Saturday, September 02, 2006


is the tipping point in sight?

"competition in caffeinated drinks is about to heat up, with coca-cola co.'s planned launch of premium brewed tea and coffee, a move the company plans to announce formally next week in toronto.

the world's biggest drink company, which gets most of its revenue from carbonated beverages, has had sluggish sales in developed markets as consumers shifted from sugary sodas..."

when at then-scaa-chief ted lingle's request i first started this whole consumer member evangelist and coffee meetup gig, u.s.a. coffee consumption had been down for decades. the specialty coffee folks often blamed this decline on soft drink marketing.

"there's no way we can compete with coke," they'd say sadly. but this article today tells us that we in the specialty coffee family have turned this battle around.

the soft drink company par excellence is now going to be marketing for us, not against us.

after spending some time looking at consumption statistics and demographic trends -- information in the public press and also that from scaa, scae, and aasca -- it was clear to me that actually specialty coffee was gathering force.

ted, who rarely receives due credit for his quiet but profound vision, saw early that a diffuse community on the internet would help hold the key to a specialty groundswell. it would include the standard marketing efforts of big specialty chains like the mermaid, peets, and caribou (it's important to remember that these firms are scaa pro members); as well consumer review and chat sites, and finally blogs.

long-time readers will recall i used to moan about how many blogs had coffee or java in their title, but weren't actually about our beloved fine beverage. of course that's completely changed, as coffee-related blogs, photo blogs, and podcasts have exploded.

a very few of them have been inspired by us here at bccy; many have been started by baristi, homeroasters, roaster/retailers, roastmasters, farmers, etc. etc. some have even been founded by people who dislike me intensely!

others have been founded by "cause coffee" adherents: fair-trade people, rainforest people, etc. who have never even heard of bccy, as well as by newbies who just seemed to have "caught" coffee from the air. these may soon be coming up to the majority. . .which is a sign of our success as well, that the "virus" is afoot and freakin' on its own.

ted's movement is now fully underway -- the entire framework he sought to develop is now falling into place -- and coke is now on our side.

of course coke has been in the coffee business for years in india and japan, selling canned products made from solubles (instant) and the like. the distinction is the "premium" mode: specialty.

as i've said before, everyone who's been offering online coffee content -- all those searching for better coffee, which means specialty coffee -- has played an important part in our effort. you're all members of our family.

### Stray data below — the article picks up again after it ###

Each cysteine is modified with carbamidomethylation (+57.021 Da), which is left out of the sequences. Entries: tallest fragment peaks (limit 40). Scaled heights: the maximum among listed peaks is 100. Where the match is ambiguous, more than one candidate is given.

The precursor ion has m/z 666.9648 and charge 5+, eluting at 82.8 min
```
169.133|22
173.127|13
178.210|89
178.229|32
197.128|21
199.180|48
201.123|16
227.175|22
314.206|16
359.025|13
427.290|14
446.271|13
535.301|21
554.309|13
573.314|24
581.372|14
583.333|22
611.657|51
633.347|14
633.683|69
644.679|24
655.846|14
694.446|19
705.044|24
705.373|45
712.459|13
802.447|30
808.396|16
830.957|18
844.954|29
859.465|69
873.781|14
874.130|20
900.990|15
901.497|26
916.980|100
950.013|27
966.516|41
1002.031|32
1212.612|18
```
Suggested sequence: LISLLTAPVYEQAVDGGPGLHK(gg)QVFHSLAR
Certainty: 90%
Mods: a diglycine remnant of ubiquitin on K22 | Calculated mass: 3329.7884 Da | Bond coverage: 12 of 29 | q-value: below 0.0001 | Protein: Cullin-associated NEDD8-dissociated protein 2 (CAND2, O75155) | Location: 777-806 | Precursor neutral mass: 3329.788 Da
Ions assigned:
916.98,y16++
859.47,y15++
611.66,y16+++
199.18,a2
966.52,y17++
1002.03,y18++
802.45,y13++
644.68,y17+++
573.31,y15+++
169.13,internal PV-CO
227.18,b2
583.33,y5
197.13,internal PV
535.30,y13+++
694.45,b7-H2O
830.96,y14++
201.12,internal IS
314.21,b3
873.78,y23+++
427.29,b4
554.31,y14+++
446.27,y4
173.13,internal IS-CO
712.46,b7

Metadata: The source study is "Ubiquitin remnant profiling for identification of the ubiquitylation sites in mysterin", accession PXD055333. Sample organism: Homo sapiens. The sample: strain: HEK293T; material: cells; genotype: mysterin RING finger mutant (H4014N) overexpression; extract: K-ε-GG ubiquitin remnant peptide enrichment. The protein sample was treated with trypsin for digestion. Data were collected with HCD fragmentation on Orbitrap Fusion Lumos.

one of ted's contentions was that not only would we need grass-roots countermarketing to coke, but we would also need to work on raising quality relentlessly. which is what he's now doing over at cqi.

no one wants to drink bad coffee. indeed, ted always blamed the decline in consumption on the poor quality of the commercial coffee available to most people more than on coke's advertising prowess.

i know this sounds like a lot to credit to one person; but ted labored at this for 20-odd years, as starbucks and others grew, as all these other trends took root. even those in peripheral contact with ted and scaa have taken that energy and run with it.

so now we have this loosely-knit specialty coffee family, a global movement in which entire nations (the formerly tea-drinking u.k. being that latest example) and the planet's largest corporations (coke!) participate.

we have to remember that u.s.a. coffee consumption is also moving up finally, an increase that will soon gather even more speed considering current demographics. coffee consumption is also gathering numbers in some coffee-producing countries.

devoted readers already know about the situation in korea, taiwan. . .

of course savvy readers are going to say, "hey there probably ain't enough real specialty coffee being grown now to satisfy the demand of coke!" and that could well be true.

if coke is really dedicated to premium quality, it could spark more high-quality coffee agriculture; that is, current farmers will improve their practices. we have to see whether coke will be true to its market, or whether it will immediately try to cut corners and lower its product quality.

if coke keeps quality high, it could succeed. if it doesn't, it will fail.

as ted lingle noted long ago, and repeated many times since, consumers can't be fooled for long. they will reject a low-quality product.

but again, this isn't a story really about coke. they're just following what they define as a market trend.

how did this market trend develop? how did it move? and this is where we 'net coffee lovers and pros come into our perhaps small, but real and influential, own.

thanks to you all. let's keep up the good work by renewing our commitment and passion for specialty coffee!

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posted by fortune | 9:54 AM | top | link to this | email this: | links to this post | | 0 comments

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